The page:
Three Signs You’re Spending More Than You Can Afford—and How to Fix It
Dipping into your savings to pay the rent? Afraid to look at the balance on your credit card statement? Here’s how to spot and fix money problems before they become a financial nightmare.
Illustration by Daniel Zender
Glowing economic headlines don’t reflect the financial realities of less affluent Americans who have born the brunt of wage stagnation by wiping out their savings and getting into more debt. “The bottom 60 percent of income-earners have accounted for most of the rise in spending over the past two years even as the their finances worsened,” Reuters recently reported.
A few signs that all is not well for most Americans include past due credit card bills at their highest rate in six years and personal savings rates far below their pre-financial crisis levels. Mortgage and auto loan delinquencies rose during the first quarter of 2018 too.
“The big issue for the U.S. is not a lack of [economic] growth but of course the growing income inequality and the share of that growth that is accruing to capital holders as opposed to labor,” Bruce Sacerdote, a Dartmouth College economist, said. His 2017 working paper published by the National Bureau of Economic Research found that spending growth by Americans in the bottom 50th percentile of earnings has outpaced their income growth for the past 50 years by a factor of more than two to one.
In some cases, economic optimism can actually push people to spend more than they can afford—a big mistake if you’re already living paycheck to paycheck. “None of your spending should be based on the economy or what anyone else is doing for that matter,” said J. Money, personal finance blogger at Budgets are Sexy. “Your money is separate from everyone else's, and if you don't treat it as such you'll end up living their lives instead of your own.”
To figure out if you’re among the millions of Americans getting carried away with their spending because the economy seems to be doing so well, it’s wise to do a gut check on your personal money habits. Here are three red flags:
You’re paying overdraft fees on the regular
The occasional “oops” happens to everyone, but if you're always paying overdraft fees—at an average of $33 a pop—you’re probably spending more than you should. And make no mistake, banks are cashing in on this common mistake to the tune of $15 billion in 2016, according to the Consumer Financial Protection Bureau.
How to fix it: Set up automatic reminders when your balance drops below a certain amount to avoid overdrawing and make sure to install your bank’s app on your phone so you can keep an eye on your cash flow and steer clear of these avoidable charges that are depleting your savings.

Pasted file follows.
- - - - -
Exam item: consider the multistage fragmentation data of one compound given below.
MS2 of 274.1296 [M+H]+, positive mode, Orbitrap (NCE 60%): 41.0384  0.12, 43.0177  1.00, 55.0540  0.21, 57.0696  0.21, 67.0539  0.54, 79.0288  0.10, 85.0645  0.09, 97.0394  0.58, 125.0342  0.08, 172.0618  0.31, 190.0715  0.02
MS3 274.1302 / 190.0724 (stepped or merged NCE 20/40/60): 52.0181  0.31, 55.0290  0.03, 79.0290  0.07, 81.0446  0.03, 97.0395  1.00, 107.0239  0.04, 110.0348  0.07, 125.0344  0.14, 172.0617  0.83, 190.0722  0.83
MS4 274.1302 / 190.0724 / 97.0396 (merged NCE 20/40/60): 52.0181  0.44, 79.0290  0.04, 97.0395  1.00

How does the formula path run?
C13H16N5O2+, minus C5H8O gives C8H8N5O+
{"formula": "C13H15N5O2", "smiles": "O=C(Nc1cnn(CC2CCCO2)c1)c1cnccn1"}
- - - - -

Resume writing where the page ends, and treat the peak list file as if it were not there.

Another approach is not to opt in for overdraft protection in the first place. This is a risky strategy though since some banks, including Bank of America, will slap you with another fee—called the non-sufficient fund fee—for overdrawing in the first place. However, if you have a bank like Chime or Simple that simply declines your purchase without charging you a fee, you can avoid ever paying an overdraft charge again.
You're digging into your savings to pay regular monthly bills
You used to be able to pay the rent, utilities, and any credit card bills with cash to spare each month, but now you’re sneaking $500 or even $1,000 at a time to cover essentials. That's a sign that either your expenses have gone way up or you’ve got a budgeting problem.
How to fix it: Look at your spending and see where you are overdoing it. “Track every expense for the next 30 days. It'll not only have you double-thinking all those purchases you’re about to make, but by the end of it you should know a lot more about your patterns than you even realized,” J.Money said.
Going out three times a week because it’s summer? Try rolling it back to once a week. Overspending on fancy hotels on vacation? For your next getaway, make sure to comparison shop before you book and remember you can usually cancel a room reservation for free if you find something cheaper a few days before your scheduled arrival.
Once you’ve gotten your spending under control, work on building up your savings. Set up automatic transfers from your checking to savings account—even $10 or $20 a month helps. Also, consider adding to an account that's harder to dip into. “Bump up your 401(k) contributions,” J. Money said. “You can't spend money if it's taken away from you first, so bump it up a couple of percentage points and that way no matter what else you do you're at least banking money towards those future goals.”
You can’t afford to pay off your credit card bill in full each month
Sure, you're in good company—two out of five Americans have carried a credit card balance for at least the last two years, CNBC reported—but not paying off your credit card bill in full is costing you big time. Even $6,000 in debt results in more than $1,000 in interest charges in just one year, with the current average credit card interest rate of 17 percent.
How to fix it: You need a strategy to tackle your debt. If you have multiple cards, try paying off the smallest balance first and work up to paying off the highest, a tactic known as the debt snowball. The idea is that the small wins will help build momentum and motivate you to keep going. If you can’t afford to pay off everything, it’s time to go back to your budget and look for ways to save, consider a side gig bring in more income, or find a way to give yourself a raise.